Is the Way You Breathe Bad for Your Health?
Chinese and yogic traditions have long extolled the importance of chi or prana—the life forces associated with breath—and science is finally catching up. "Medicine is just recognizing the importance of energy to health," says Richard P. Brown, MD, an associate clinical professor of psychiatry at Columbia University. "And our most critical source of energy is oxygen."
It turns out that getting more oxygen—by simply changing the way we breathe—can facilitate healing from a startling number of serious conditions, including chronic pain, atrial fibrillation, asthma, digestive issues, depression, and a wide range of stress-related illnesses. The secret is to return to a more natural pattern of respiration: Newborns come into the world breathing deeply, but as we age, stress can alter that pattern, and many of us start to breathe more shallowly. By adulthood, on average, we're taking 15 to 20 breaths per minute—three to four times faster than is optimal.
That's where the trouble can start. "Rapid, shallow breathing sends a message to our adrenal glands that we're in fight-or-flight mode, and they begin pumping out stress hormones like cortisol," explains Brenda Stockdale, director of mind-body medicine at the RC Cancer Centers in Atlanta. And when the body is stressed, it's weakened. Our immune cells normally function like "little Pac-Men," Stockdale explains, "patrolling for and destroying bacteria and diseased cells before they can multiply. But when cortisol levels are elevated, those immune cells slow down drastically, allowing pathogens and diseased cells to slip by."
Fortunately, there are simple methods to reverse our faulty inhale-exhale habits. To get started, try these three exercises:
What it is: Breathing that involves expanding the belly, which gives the lungs room to take in more oxygen.
How it can help: Improves circulation; eases stress-related and anxiety disorders; speeds recovery from chemotherapy.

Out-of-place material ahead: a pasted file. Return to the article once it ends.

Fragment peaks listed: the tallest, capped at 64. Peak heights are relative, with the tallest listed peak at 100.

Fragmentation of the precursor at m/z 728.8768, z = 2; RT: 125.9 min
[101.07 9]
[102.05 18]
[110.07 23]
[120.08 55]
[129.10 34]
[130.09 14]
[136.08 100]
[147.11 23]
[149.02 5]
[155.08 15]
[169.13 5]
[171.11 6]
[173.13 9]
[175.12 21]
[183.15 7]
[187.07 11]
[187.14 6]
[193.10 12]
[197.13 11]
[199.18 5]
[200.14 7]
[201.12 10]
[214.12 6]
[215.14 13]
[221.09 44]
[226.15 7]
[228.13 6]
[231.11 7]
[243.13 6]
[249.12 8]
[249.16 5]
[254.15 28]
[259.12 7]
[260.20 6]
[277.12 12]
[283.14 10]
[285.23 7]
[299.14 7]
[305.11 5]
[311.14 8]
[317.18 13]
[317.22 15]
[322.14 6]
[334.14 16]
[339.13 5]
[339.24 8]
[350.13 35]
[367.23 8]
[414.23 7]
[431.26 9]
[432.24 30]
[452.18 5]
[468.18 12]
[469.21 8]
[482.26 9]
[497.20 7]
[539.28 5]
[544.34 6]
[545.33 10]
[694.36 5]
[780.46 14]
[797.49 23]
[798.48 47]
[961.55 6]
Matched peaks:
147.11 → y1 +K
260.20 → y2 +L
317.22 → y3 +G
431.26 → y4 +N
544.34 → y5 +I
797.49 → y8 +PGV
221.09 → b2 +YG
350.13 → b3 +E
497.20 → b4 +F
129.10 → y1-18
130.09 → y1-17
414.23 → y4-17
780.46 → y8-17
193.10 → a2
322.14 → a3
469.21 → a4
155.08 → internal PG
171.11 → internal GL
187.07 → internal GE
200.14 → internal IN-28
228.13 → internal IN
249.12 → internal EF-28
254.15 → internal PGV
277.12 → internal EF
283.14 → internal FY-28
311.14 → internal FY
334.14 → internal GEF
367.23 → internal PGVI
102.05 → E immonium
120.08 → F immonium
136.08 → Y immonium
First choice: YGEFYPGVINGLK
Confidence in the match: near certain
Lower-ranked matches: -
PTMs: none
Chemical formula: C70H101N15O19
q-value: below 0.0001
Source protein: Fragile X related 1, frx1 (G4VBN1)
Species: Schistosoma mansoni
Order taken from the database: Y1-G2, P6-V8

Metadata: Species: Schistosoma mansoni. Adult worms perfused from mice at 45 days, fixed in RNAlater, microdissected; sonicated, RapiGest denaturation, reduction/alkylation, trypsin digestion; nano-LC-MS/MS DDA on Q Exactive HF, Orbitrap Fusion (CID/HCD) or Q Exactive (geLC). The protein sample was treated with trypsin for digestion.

How to start:
1. Lie on your back with your knees bent. Place one hand just below your rib cage and the other on your upper chest.
2. Breathe in slowly through your nose so that your stomach pushes against your lower hand.
3. As you exhale through pursed lips, tighten your abs and let them fall inward. (Throughout inhalation and exhalation, the hand on your chest should remain as still as possible.) Do this exercise three times a day for five to ten minutes, then gradually increase that amount. With enough practice, you should begin to breathe this way automatically.
What it is: A yogic technique designed to promote relaxation.
How it can help: Reduces blood pressure; may have an anti-obesity effect; boosts cognitive function on spatial tasks.
How to start:
1. With your right thumb, close your right nostril and inhale slowly through your left nostril.
2. Now close your left nostril with your pinky and ring fingers, release your thumb, and exhale slowly through your right nostril.
3. Keep the right nostril open, inhale, then close it; open the left nostril, and exhale slowly through the left. That's one round. Start with three rounds, and add a round each week until you are up to five. Then practice whenever you're feeling stressed out.
The Bellows Breath
What it is: An exercise aimed at increasing alertness.
How it can help: Provides a boost in energy comparable to the high you feel after a workout.
How to start:
1. With your mouth closed, inhale and exhale quickly and evenly through your nose. Aim for three in-out cycles per second, but stop after 15 seconds on your first attempt.
2. Keep practicing, increasing your time by five seconds, until you reach a minute. When you feel your energy dipping, try this technique for 60 seconds.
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